Lunar New Year is quickly approaching and in preparation for the week-long festivities, markets across the country are opening specializing in the sale of special items that Taiwanese people like to enjoy during the holidays. A lot of these items include various types of food, snacks, various kinds of nuts, traditional candy, tea, red envelopes, Chinese medicine, etc.
The busiest of all the Lunar New Year Markets in Taiwan is at Taipei’s Dihua Street (迪化街) in one of the oldest districts of the city where it is estimated that almost a million people visit the street in the two weeks leading up to the Lunar New Year festivities. The news has reported this year that rent for the season vendors setting up shop on Dihua street this year has risen to extreme proportions forcing vendors to spend at least $300,000NT ($9000USD) to secure their spot for the two weeks of business. You would think that this insane amount would deter people from setting up shop at Dihua street, but it seems exactly the opposite.
Dihua street itself has a history dating back to the 1850s where it was part of an important centre for commerce in Taipei especially for Taiwanese tea, Chinese medicine, fabrics, etc. The street today still remains one of the most commercial active areas in Taipei and has been preserved to show its historical roots.
I decided that because of the wealth of information about Dihua street already on the internets that instead of writing a lot of information that I’d let the pictures do the talking - I will defer you to a couple of blogs that explain Dihua Street as well as the historic Dadaocheng area (大稻埕) of Taipei in greater detail and should give your a better idea of the area.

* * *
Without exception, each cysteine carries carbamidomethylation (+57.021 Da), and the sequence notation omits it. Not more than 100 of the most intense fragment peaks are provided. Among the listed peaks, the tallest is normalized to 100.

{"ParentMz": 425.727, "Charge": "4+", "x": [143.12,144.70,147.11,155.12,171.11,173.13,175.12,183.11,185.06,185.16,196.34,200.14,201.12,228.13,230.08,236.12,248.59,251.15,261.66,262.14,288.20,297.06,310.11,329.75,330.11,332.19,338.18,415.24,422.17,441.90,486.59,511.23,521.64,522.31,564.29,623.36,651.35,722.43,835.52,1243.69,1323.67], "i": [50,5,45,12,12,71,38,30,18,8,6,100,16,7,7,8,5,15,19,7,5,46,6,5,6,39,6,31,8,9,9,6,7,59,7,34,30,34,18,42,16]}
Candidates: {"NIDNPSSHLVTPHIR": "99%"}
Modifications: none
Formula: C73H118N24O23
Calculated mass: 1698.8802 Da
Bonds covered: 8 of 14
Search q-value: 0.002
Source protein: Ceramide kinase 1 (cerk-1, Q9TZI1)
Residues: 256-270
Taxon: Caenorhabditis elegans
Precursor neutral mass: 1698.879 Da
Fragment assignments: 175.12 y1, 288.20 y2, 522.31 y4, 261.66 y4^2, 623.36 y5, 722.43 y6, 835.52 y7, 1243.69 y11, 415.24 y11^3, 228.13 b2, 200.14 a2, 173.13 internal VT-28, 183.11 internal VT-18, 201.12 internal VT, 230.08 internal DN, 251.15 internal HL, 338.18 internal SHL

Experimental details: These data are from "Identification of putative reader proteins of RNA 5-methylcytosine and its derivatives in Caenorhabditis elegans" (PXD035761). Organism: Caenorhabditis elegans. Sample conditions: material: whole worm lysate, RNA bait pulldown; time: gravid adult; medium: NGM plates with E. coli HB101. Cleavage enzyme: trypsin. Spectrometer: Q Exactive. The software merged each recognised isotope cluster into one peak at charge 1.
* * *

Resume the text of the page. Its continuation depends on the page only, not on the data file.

The market opened up earlier this week and will run for two weeks leading up to Lunar New Year. Shopping Dihua Street is a really cool experience. There are massive crowds, vendors yelling, customers bartering for better deals and even more important is that you'll get to try a lot of foods for free! Make sure to check out the market if you have time in the next two weeks!
Getting to Dihua Street is easy - Take the Taipei MRT to Datouqiao MRT station (捷運大橋頭站) and take exit one (1號出口) - There will be maps in the MRT station and on the street that will guide you on your short walk to the street from the station.
Dihua Street is often full of older people preparing for their family to return for the holidays. The older generation is the generation that is the best at cooking and food is one of the most important parts of the holiday. In this shot you see a woman taking a break from shopping.
Taiwan has several varieties and flavours of peanuts. Sometimes its hard to choose which kind you want to buy, luckily you can always try some before you buy them! My personal favourites are the garlic peanuts, and of course the spicy Siuchuan peanuts (麻辣花生)
One of the unfortunate aspects of Lunar New Year in the Chinese-speaking world is that people still partake of Shark Fin Soup. The industry is one of the worlds worst in terms of animal abuse. This year at the major entrances of Dihua street you will see young people holding signs protesting the sales of Shark Fin within the market. I gave them the thumbs up as I walked past. Its a cruel industry that involves catching a shark, removing its fin and throwing it back in the water to die. A complete waste of such a majestic animal and an industry that is causing a mass reduction of the world's remaining shark population.
Lunar New Year is a busy time in Taiwan, I'll be quite busy as usual. We have a week off from work and I'll be taking part in the festivities with friends. I'm also going to try to get in a pretty awesome hike that I've been planning on doing for a while as well as travelling down south to shoot one of my favourite lunar new year activities. More to come soon!
Happy Lunar New Year to everyone in Taiwan!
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